Lab on a Chip is a peer-reviewed scientific journal which publishes original (primary) research and review articles on any aspect of miniaturisation at the micro and nano scale. Lab on a Chip is published monthly by the Royal Society of Chemistry (RSC) and the editor-in-chief is Harp Minhas. The journal was established in 2001 and hosts other RSC publications: Highlights in Chemical Technology and Highlights in Chemical Biology. According to the Journal Citation Reports, the journal has a 2010 impact factor of 6.260. Lab on a Chip publishes research at the micro- and nano-scale across a variety of disciplines including chemistry, biology, bioengineering, physics, electronics, clinical science, chemical engineering, and materials science. Lab on a Chip publishes full research papers, technical notes, urgent communications, critical and tutorial reviews, and mini-reviews.
Foam favorable for oil extraction: Experiments visualize methods for enhanced recovery from wells
A Rice University laboratory has provided proof that foam may be the right stuff to maximize enhanced oil recovery (EOR).
Ingested nanoparticles may damage liver
(Phys.org) —Nanoparticles in food, sunscreen and other everyday products have many benefits. But Cornell biomedical scientists are finding that at certain doses, the particles might cause human organ damage.
Scientists use 3D printing to make artificial blood vessels
The tangled highway of blood vessels that twists and turns inside our bodies, delivering essential nutrients and disposing of hazardous waste to keep our organs working properly has been a conundrum for scientists ...
Capillary device significantly improves manufacture of quality liposomes
When the English author Sir Francis Bacon wrote "The world's a bubble" in 1629, it's a safe bet he wasn't thinking about microfluidics. However, for a research team led by scientists at the National Institute ...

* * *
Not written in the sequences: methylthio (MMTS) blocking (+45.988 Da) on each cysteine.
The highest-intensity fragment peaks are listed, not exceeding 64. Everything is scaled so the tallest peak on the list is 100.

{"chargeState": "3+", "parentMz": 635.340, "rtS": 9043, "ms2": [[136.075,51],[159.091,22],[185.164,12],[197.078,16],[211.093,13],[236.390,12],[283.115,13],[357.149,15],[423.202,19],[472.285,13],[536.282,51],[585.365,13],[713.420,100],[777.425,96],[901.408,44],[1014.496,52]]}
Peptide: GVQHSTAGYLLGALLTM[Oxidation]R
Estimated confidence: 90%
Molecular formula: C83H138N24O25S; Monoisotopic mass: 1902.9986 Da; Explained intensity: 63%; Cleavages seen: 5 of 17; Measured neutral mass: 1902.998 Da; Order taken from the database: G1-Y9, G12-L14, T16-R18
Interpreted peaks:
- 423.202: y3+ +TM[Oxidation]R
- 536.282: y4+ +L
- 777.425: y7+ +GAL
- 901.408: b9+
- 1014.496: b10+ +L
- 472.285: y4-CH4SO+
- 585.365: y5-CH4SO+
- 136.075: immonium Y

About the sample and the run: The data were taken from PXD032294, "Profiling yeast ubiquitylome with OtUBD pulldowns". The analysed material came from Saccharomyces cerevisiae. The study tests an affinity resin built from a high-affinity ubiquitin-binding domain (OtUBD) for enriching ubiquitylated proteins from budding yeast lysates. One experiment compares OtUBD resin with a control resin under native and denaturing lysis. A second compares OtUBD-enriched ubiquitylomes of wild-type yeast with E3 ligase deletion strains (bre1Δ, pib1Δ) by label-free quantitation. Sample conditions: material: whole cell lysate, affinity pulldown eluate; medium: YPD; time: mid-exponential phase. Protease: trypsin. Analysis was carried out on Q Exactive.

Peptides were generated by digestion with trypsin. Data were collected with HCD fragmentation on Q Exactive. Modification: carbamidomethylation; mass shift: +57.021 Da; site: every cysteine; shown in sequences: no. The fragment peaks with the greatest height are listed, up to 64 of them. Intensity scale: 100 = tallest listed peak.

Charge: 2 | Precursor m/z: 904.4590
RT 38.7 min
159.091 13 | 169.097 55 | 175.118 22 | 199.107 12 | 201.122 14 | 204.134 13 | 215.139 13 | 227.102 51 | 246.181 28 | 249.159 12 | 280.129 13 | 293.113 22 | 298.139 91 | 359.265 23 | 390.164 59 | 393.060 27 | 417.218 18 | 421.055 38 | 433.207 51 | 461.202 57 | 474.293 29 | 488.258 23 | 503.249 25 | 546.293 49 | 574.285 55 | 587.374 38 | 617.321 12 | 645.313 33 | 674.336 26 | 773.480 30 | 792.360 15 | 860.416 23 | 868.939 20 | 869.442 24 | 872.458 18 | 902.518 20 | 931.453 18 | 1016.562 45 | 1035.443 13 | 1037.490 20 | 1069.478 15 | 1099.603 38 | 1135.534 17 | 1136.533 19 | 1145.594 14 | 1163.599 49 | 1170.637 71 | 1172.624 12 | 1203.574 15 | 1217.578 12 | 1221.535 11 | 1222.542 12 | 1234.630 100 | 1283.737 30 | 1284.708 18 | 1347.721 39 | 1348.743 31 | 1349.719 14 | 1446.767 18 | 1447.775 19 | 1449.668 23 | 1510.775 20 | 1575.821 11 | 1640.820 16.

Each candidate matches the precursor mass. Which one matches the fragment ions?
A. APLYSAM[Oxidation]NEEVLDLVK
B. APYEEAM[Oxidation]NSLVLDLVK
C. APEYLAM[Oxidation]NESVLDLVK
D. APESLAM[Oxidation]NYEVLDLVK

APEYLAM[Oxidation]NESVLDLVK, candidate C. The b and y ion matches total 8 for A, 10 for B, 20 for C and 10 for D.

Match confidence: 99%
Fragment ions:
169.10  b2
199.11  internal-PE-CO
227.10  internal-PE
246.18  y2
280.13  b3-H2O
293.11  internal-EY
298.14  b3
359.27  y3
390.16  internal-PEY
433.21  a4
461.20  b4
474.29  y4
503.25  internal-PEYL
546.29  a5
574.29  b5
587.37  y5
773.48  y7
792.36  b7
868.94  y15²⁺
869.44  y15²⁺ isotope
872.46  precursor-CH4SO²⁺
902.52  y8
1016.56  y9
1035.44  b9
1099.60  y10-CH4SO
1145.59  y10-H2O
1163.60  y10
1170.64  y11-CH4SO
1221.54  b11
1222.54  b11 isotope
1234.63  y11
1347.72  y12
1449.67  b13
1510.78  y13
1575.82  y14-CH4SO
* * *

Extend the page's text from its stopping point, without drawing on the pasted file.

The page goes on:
A passive method for sorting and fixing microbeads of different sizes
Biological assays are an integral part of the researcher's toolkit in the fields of biomolecular chemistry and genomics. Microfluidic microbead systems, which consist of arrays of beads coated with an assay-specific ...
NIST's simple microfluidic devices now have valves
Researchers at the National Institute of Standards and Technology (NIST) have added yet another innovation—miniature valves—to their ever-growing collection of inexpensive, easy-to-manufacture and highly ...
Engineer builds instrument to study effects of genes, environment on plant traits
Let's say plant scientists want to develop new lines of corn that will better tolerate long stretches of hot, dry weather.
Using nanotechnology to improve the speed, efficiency and sensitivity of biosensors
(Phys.org) —Over the past half-century, biosensors have opened a new window on the physical world while revolutionizing much of modern society.
Probe allows real-time imaging of electrode-liquid electrolyte interface
(Phys.org) —A new imaging capability that provides direct probing of the solid electrode-liquid electrolyte interface enables, for the first time, a way to investigate the surface region and diffused layer ...
Picture of health: A selfie that may save your life
(Phys.org) —With a new smartphone device, you can now take an accurate iPhone camera selfie that could save your life – it reads your cholesterol level in about a minute.
Cell-detection system promising for medical research, diagnostics
(Phys.org) —Researchers are developing a system that uses tiny magnetic beads to quickly detect rare types of cancer cells circulating in a patient's blood, an advance that could help medical doctors diagnose ...
Nanofabrication: Medical sensors improve with holey gold nanostructures
Recent advances in nanotechnology are providing new possibilities for medical imaging and sensing. Gold nanostructures, for example, can enhance the fluorescence of marker dyes that are commonly used to detect ...
New prototype device recognizes electrical properties of infected cells as signatures of disease
Researchers at MIT have found a way to detect early-stage malarial infection of blood cells by measuring changes in the infected cells' electrical properties.
Cradle turns smartphone into handheld biosensor
(Phys.org) —Researchers and physicians in the field could soon run on-the-spot tests for environmental toxins, medical diagnostics, food safety and more with their smartphones.
Non-wetting fabric drains sweat
(Phys.org) —Waterproof fabrics that whisk away sweat could be the latest application of microfluidic technology developed by bioengineers at the University of California, Davis.